HIV rates in Australia have dropped to an 18-year low.

Last year saw 835 people diagnosed with HIV - a 23 per cent decline over five years.

Research by the Kirby Institute at the University of New South Wales shows the decline was almost solely due to a 30 per cent drop in the number of gay and bisexual men diagnosed with the disease.

The introduction of a HIV prevention drug - pre-exposure prophylaxis (PrEP) - in recent years has “turned the HIV epidemic in gay and bisexual men around”, according to Professor Andrew Grulich from the Kirby Institute.

PrEP pills can be taken daily by HIV negative people to prevent the transmission of the disease, and have been available on the Pharmaceutical Benefits Scheme since April last year.

“With expanded PrEP access, and a continued focus on testing, treatment and condom promotion, we'll continue to see these encouraging declines,” said Prof Grulich, head of the institute's HIV Epidemiology and Prevention Program.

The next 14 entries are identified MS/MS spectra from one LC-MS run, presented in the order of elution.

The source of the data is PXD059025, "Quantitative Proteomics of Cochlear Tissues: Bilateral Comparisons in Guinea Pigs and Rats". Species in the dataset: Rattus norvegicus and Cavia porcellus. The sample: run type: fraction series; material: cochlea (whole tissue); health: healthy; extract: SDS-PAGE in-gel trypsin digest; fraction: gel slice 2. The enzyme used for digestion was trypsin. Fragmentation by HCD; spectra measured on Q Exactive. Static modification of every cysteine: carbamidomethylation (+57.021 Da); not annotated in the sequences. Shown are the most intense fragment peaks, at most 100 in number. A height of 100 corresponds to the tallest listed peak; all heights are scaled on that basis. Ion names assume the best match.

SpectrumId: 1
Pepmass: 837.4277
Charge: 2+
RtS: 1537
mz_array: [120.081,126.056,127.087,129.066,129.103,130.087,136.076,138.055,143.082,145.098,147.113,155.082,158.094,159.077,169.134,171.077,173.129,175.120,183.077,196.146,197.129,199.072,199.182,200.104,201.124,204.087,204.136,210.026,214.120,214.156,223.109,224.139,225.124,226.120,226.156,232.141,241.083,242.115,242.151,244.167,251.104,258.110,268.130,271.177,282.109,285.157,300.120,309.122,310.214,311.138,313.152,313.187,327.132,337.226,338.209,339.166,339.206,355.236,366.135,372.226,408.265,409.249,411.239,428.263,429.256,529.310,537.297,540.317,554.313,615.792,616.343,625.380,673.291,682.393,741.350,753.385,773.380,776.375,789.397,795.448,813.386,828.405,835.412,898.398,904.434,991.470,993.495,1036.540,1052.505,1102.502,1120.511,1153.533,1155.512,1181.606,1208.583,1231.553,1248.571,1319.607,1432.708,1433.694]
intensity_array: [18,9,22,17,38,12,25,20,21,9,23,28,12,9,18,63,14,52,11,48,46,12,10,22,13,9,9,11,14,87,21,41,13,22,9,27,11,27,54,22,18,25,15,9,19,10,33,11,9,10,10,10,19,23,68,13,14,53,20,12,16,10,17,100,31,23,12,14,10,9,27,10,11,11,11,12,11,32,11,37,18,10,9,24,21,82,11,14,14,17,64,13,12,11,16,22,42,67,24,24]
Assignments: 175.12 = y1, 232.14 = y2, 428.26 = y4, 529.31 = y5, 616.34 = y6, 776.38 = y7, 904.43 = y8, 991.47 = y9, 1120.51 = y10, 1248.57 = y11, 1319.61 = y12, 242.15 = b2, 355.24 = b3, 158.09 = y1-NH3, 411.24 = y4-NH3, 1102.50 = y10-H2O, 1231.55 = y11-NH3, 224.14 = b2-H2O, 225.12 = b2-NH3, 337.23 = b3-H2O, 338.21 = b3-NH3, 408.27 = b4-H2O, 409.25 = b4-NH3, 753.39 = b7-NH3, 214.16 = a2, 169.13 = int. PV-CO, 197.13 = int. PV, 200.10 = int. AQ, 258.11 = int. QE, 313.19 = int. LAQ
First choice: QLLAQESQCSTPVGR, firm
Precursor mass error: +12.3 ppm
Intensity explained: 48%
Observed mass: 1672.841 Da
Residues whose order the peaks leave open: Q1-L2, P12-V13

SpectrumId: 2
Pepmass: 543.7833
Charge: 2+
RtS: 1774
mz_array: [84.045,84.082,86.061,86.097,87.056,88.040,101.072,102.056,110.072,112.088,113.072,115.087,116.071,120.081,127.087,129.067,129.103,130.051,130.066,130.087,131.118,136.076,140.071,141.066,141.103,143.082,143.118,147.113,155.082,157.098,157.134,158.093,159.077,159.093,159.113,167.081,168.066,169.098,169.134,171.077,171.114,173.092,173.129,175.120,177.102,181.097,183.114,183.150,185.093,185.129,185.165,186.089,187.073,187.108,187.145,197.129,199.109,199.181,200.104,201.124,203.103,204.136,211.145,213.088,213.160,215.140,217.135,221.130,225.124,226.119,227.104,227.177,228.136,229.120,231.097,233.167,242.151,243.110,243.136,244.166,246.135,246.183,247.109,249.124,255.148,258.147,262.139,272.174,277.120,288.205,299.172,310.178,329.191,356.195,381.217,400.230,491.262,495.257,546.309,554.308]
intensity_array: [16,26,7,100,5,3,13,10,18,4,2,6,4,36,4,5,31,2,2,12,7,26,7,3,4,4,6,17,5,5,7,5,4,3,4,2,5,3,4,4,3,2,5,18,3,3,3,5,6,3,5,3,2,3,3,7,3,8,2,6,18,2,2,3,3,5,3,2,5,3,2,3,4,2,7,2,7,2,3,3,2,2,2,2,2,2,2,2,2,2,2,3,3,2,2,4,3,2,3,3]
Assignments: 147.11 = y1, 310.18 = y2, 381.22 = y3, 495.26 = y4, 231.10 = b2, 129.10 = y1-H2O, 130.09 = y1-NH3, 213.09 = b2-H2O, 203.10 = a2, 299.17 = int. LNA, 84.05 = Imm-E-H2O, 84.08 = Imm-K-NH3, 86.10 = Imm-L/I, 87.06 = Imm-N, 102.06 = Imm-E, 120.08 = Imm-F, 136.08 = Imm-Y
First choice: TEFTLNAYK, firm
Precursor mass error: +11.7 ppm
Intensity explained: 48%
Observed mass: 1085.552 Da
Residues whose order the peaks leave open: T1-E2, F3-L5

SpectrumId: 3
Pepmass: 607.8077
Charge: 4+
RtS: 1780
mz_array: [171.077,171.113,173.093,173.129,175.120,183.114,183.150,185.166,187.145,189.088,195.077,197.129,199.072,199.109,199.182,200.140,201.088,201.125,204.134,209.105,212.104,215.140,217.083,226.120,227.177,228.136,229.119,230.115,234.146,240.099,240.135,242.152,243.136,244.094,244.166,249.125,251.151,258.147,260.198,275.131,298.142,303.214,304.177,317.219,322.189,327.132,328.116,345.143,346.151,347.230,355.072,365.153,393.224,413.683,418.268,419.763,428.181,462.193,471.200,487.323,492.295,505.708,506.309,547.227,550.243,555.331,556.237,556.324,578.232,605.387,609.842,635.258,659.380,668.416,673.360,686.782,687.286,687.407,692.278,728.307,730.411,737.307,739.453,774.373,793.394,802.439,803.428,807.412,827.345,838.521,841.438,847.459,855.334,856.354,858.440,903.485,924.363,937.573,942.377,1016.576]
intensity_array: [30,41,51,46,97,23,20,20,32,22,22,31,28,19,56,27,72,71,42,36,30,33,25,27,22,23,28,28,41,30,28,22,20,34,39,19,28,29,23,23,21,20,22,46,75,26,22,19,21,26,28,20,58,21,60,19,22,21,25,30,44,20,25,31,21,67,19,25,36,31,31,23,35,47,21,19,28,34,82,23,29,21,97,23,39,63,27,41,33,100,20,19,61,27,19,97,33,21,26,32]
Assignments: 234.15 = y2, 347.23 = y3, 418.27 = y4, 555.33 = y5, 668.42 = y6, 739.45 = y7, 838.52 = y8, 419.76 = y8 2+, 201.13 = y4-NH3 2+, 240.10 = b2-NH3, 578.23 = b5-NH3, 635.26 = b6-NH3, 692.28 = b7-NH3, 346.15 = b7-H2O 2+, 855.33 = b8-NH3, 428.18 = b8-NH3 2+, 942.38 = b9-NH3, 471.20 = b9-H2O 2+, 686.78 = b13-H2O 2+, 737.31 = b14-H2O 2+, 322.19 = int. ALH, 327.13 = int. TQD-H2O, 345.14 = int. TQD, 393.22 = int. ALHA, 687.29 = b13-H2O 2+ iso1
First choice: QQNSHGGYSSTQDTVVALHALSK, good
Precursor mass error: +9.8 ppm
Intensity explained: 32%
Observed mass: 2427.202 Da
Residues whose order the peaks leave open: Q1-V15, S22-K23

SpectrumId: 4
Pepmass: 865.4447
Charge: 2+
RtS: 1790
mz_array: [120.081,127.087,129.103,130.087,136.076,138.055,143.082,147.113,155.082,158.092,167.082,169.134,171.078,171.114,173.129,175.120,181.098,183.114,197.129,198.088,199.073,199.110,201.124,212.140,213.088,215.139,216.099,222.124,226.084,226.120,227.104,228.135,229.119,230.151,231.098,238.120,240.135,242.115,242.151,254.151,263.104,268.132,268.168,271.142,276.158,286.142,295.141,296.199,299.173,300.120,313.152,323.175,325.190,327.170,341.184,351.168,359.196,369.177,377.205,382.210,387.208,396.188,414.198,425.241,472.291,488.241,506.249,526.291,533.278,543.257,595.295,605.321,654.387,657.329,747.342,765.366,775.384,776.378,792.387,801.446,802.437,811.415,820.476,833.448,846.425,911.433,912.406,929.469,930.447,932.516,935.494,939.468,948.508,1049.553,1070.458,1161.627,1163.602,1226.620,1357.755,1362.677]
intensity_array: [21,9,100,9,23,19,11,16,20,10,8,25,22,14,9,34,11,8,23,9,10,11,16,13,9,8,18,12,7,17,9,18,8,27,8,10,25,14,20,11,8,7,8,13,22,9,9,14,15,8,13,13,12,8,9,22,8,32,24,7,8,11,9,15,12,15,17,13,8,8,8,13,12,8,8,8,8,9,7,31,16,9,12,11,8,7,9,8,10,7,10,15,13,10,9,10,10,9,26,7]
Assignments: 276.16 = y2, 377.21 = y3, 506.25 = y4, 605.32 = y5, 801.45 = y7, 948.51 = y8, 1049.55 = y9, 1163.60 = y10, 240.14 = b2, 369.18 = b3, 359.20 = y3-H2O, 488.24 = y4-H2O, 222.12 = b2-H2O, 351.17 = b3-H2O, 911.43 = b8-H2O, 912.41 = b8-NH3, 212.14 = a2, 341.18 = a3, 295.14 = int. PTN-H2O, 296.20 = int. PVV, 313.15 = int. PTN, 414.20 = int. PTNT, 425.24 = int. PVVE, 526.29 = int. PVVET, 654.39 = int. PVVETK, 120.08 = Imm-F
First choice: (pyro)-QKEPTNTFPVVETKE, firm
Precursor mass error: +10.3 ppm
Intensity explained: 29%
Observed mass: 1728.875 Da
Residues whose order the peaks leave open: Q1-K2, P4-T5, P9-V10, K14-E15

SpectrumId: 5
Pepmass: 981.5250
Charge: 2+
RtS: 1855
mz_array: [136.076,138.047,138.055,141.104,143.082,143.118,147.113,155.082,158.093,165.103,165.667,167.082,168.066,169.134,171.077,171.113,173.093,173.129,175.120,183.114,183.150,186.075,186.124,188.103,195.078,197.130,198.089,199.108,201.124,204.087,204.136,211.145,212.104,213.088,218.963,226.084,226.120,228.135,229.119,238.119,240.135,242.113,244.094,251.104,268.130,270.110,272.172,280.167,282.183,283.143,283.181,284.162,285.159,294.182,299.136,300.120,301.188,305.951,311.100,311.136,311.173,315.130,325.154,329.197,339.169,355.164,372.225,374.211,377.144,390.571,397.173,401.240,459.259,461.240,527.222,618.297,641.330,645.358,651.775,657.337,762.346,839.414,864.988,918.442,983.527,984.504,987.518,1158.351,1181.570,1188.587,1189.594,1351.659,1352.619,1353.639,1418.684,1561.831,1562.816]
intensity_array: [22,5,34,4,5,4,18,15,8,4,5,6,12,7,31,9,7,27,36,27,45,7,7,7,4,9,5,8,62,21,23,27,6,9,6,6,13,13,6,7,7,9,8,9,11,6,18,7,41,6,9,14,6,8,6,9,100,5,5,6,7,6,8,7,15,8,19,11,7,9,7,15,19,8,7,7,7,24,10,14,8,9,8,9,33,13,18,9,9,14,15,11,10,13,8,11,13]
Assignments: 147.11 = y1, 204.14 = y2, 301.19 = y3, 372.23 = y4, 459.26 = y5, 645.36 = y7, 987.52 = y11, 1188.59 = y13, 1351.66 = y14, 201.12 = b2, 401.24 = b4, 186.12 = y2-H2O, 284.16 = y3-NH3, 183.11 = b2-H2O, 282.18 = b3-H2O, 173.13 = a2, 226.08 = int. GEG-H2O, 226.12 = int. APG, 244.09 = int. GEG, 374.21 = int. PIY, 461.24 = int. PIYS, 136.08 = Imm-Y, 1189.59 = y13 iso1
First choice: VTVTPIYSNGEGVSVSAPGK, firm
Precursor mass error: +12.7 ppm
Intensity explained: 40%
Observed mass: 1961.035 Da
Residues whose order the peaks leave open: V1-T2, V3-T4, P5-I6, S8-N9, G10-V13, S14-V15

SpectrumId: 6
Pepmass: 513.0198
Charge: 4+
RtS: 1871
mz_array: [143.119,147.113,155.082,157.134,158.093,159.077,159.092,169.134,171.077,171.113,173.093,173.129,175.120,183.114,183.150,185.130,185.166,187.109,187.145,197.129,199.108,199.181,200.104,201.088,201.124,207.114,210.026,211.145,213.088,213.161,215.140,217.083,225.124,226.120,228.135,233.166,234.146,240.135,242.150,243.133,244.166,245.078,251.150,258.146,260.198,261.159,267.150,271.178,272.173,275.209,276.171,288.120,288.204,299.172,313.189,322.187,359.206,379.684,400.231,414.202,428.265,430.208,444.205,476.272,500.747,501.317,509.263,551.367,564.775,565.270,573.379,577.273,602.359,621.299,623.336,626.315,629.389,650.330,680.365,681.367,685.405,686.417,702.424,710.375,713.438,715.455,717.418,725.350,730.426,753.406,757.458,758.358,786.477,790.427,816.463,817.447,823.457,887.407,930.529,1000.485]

In addition, early treatment has helped reduce HIV rates too, preventing transmission by lowering the levels of the virus to a point it cannot be passed onto another person, Prof Guy said.

“It doesn't mean the person has been cured but the virus levels are so low it can't be detected and it's non-infectious,” Prof Guy told AAP.

He said more programs are needed to raise awareness about condoms and testing among heterosexuals.

“Often heterosexuals are diagnosed really late, about four years after infection, and they aren't offered HIV tests along with other tests for sexually transmitted infections,” she said.

“They should be offered a full package of sexual health screening and this might help normalise it.”

The experts also suggest a multi-pronged approach led by the Indigenous community to address the high ratio of diagnoses among the Indigenous population.

Prof Guy said half of HIV cases among indigenous people occur within the gay and bisexual group, while the other half acquire the infection through heterosexual transmission or drug use.

“Overall in Australia we are doing well, but we need to do more because there are a number of populations which haven't seen a decline,” she said.